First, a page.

Years pass filled with curious questions by my peers. One of the most frequently asked questions I was asked was, “Can you speak Chinese?” I often shook my head no, feeling shameful and guilty. Fortunately, I have grown comfortable with the fact that I do not look like the popular girls and cannot speak Mandarin, and it does not make me an inferior person. However, the search for identity continued well past elementary school and middle school. Throughout high school and even occasionally now, I feel guilty for not being “Asian enough” and knowing very little about my heritage and culture. A popular term for how I was raised is “whitewashed”. I was adopted at one year old, and I have lived in the United States with my White family for 19 out of the 20 years of my life. I look at pictures and stare at myself in the mirror, asking myself who am I? Yet, I remind myself that my feelings are valid, but it is also important to remember this is my story. Each story is unique, and there is no need to be ashamed of my past and the life that I am living. Therefore, it is common for children and teenagers to struggle with finding his or her identity, but adoption has elevated this part of my life. It has allowed me to reflect and be conscious about who I am and who I am becoming, which is part of my unique individual story.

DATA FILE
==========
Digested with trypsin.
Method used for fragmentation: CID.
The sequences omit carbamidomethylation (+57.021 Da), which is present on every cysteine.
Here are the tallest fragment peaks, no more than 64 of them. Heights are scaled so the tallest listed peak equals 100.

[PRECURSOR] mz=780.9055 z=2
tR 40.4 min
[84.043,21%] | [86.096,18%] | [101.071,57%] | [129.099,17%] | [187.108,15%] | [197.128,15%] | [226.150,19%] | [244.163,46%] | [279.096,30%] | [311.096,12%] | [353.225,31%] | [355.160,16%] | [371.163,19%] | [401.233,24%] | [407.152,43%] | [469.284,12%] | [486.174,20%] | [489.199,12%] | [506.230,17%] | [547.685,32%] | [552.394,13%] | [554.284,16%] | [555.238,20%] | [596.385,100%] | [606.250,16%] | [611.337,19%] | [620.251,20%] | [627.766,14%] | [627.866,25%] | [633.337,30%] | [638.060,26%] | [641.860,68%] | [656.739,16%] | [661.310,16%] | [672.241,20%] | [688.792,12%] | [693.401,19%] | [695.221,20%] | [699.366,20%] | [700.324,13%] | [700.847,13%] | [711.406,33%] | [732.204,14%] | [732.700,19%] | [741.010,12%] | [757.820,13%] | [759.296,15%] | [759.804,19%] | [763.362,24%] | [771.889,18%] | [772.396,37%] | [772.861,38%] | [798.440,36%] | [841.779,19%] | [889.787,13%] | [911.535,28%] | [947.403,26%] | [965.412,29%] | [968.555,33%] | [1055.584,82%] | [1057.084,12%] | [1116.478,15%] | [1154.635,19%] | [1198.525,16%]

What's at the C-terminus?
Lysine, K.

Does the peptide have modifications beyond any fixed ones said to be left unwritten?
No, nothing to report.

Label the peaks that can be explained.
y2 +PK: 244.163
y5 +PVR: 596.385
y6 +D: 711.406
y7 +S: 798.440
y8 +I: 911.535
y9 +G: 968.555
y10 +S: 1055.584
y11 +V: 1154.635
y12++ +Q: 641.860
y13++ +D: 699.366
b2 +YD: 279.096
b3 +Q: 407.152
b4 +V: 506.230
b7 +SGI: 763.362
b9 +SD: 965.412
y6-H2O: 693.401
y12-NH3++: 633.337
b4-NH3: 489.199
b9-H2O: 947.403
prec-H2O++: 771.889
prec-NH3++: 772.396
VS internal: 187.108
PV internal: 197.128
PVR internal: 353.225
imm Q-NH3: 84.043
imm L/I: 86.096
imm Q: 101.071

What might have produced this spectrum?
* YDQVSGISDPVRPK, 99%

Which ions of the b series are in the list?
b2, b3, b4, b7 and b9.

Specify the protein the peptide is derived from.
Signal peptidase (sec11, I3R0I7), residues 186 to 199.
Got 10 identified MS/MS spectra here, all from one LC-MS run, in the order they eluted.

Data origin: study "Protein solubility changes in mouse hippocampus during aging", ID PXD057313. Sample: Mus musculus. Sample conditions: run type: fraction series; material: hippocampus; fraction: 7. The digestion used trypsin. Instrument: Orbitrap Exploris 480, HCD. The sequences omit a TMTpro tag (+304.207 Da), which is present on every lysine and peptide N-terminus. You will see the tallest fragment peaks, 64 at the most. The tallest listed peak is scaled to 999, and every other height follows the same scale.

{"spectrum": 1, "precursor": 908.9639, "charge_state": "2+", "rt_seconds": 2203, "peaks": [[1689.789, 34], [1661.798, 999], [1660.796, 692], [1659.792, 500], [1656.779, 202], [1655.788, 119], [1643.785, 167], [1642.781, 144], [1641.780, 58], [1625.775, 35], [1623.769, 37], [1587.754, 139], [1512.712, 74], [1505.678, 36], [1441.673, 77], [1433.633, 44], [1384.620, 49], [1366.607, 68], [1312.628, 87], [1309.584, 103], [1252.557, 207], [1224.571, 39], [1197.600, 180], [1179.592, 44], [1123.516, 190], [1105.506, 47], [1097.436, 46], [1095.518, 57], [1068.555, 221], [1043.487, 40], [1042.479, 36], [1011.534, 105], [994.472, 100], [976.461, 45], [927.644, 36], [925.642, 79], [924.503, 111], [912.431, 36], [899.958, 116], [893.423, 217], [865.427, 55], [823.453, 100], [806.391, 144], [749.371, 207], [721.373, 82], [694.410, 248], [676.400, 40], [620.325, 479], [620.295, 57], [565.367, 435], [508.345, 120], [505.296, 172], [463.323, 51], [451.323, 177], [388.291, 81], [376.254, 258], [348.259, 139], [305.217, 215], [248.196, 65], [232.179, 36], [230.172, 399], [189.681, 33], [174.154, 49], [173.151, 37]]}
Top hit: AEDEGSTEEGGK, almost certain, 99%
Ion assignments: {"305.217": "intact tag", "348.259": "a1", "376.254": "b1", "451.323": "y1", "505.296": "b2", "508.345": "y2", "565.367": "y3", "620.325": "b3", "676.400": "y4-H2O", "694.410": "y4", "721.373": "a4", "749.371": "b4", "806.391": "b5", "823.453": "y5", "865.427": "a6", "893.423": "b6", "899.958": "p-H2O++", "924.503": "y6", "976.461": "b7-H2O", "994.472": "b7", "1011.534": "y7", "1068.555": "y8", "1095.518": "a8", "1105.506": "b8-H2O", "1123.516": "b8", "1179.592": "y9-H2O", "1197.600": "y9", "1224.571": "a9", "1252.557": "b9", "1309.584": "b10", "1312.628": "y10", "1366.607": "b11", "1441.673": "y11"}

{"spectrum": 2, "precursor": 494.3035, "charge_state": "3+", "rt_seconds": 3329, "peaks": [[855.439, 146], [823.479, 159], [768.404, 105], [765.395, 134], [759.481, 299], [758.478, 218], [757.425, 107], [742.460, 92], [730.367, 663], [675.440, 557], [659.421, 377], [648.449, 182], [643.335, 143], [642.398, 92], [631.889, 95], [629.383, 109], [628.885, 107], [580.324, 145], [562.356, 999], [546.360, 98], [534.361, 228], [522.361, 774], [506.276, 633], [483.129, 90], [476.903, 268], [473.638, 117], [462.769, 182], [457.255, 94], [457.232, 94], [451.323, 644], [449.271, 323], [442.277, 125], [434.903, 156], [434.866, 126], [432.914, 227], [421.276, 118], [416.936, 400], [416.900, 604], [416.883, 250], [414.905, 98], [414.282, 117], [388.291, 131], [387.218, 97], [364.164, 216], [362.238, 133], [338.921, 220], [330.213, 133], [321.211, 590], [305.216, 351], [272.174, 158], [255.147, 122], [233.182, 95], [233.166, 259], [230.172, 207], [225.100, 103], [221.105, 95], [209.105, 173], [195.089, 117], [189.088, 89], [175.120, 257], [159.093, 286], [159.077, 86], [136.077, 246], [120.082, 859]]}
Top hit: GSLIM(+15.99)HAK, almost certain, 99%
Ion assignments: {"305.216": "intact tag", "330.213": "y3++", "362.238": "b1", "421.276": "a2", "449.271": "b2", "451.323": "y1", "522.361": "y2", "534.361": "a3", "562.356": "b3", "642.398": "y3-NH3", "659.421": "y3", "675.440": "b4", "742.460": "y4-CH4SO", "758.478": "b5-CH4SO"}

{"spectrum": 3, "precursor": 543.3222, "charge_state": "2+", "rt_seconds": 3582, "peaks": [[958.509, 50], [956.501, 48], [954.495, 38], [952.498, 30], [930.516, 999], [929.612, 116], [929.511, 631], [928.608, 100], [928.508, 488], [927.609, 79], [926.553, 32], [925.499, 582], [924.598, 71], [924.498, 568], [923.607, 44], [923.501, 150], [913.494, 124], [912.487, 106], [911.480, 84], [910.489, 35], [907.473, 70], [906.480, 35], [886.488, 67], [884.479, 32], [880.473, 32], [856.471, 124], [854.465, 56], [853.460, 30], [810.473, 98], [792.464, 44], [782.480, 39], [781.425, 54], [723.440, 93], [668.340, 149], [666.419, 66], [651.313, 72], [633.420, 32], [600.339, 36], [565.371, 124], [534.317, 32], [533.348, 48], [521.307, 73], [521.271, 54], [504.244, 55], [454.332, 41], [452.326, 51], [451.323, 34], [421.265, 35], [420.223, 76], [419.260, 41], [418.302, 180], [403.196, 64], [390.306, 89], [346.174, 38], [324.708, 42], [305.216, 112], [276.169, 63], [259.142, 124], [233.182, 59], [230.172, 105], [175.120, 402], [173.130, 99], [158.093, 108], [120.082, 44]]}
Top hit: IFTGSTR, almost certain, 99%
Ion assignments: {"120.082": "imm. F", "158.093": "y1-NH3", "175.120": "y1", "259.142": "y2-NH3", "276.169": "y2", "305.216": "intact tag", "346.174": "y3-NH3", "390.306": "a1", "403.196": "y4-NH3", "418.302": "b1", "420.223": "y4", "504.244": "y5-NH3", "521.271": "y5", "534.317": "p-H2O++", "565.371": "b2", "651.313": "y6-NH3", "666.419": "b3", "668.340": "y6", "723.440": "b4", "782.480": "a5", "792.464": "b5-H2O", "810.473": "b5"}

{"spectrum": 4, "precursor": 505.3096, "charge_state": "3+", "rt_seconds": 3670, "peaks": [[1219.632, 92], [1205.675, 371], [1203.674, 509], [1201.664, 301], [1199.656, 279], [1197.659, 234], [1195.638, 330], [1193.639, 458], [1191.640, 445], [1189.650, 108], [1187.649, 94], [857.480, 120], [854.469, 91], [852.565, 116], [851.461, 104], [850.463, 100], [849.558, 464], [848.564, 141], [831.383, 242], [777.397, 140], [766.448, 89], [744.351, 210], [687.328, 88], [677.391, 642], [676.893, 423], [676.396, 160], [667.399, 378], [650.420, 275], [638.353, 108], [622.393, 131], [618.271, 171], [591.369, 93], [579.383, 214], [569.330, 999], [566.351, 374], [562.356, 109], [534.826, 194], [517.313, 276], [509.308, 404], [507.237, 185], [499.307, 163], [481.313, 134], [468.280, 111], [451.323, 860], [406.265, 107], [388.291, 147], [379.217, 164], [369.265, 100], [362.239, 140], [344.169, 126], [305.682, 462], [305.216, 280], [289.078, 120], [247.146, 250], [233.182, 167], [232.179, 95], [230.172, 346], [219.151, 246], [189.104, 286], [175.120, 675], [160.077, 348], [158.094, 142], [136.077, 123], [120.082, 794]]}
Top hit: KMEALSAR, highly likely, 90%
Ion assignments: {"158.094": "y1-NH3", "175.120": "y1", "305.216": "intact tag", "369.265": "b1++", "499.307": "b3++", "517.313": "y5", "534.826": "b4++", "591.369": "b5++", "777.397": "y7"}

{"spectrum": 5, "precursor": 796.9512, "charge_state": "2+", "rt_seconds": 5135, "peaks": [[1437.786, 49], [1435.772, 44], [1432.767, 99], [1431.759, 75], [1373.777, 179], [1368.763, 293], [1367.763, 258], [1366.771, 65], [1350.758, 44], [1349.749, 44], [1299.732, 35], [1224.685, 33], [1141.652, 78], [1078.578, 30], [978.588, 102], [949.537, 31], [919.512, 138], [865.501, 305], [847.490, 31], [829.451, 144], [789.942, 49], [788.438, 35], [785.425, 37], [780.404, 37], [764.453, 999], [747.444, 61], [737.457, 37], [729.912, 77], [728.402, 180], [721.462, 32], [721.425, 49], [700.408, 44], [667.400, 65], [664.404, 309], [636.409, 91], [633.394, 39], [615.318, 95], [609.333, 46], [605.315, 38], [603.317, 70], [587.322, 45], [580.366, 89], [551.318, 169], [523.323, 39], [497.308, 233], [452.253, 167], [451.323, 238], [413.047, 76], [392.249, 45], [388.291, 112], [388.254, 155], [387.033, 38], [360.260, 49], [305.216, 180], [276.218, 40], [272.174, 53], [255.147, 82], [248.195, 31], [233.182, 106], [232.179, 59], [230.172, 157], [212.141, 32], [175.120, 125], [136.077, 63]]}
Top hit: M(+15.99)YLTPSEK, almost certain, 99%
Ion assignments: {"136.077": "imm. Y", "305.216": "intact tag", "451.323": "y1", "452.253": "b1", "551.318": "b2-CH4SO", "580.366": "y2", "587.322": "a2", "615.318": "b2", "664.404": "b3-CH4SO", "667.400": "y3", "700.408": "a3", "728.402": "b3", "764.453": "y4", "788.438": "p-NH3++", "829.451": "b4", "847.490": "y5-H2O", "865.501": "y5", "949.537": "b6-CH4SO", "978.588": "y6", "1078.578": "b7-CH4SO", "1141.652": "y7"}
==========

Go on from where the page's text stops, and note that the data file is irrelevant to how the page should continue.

Another way adoption has impacted my life is how I perceive the meaning of family. Family ties closely into my identity struggle. I often struggled with my identity due to the fact that my family simply did not look like me and that they were older than other kids’ families. Returning to the girls I wanted to be like, they had young parents who looked similar to them. Since this was not the case for my family and me, unfortunately, I became easily embarrassed of them for years. For instance, my dad was the mystery reader in second grade during our library time. As he read a book about dinosaurs, I sat in the very last row of the library, away from the other children. When he finished, I ran behind the bookshelves crying because I was embarrassed. The same year, my mom was walking down the hallway to help decorate for our Halloween party, and I muttered, “Oh my God,” because I was mortified. In middle school, I would walk three paces in front of my aunt who would accompany me to her house after school. Even in high school at times, I dreaded going out in public in fear that someone I knew would see me with my family. Throughout most of my life, I would not invite people over to my house because I was embarrassed of my family. It is difficult to admit that I have committed these actions against my family who have continuously supported me, cared about me, and always wanted what was best for me. Yet, my vulnerable reflection is part of my story, and it has been a learning experience. It does not matter if my parents look like me. Family is not solely defined by biology, rather, the love, care, and support they offer. Thus, when people continue to ask the question, do I ever want to meet my “real” parents or family? I reply no because I know the people who have raised me to the person, I am today, are my family. Hence, a family comes in different sizes and combinations; it does not necessarily consist of the people who you were born with, rather, the people who demonstrate unconditional love and support for one another.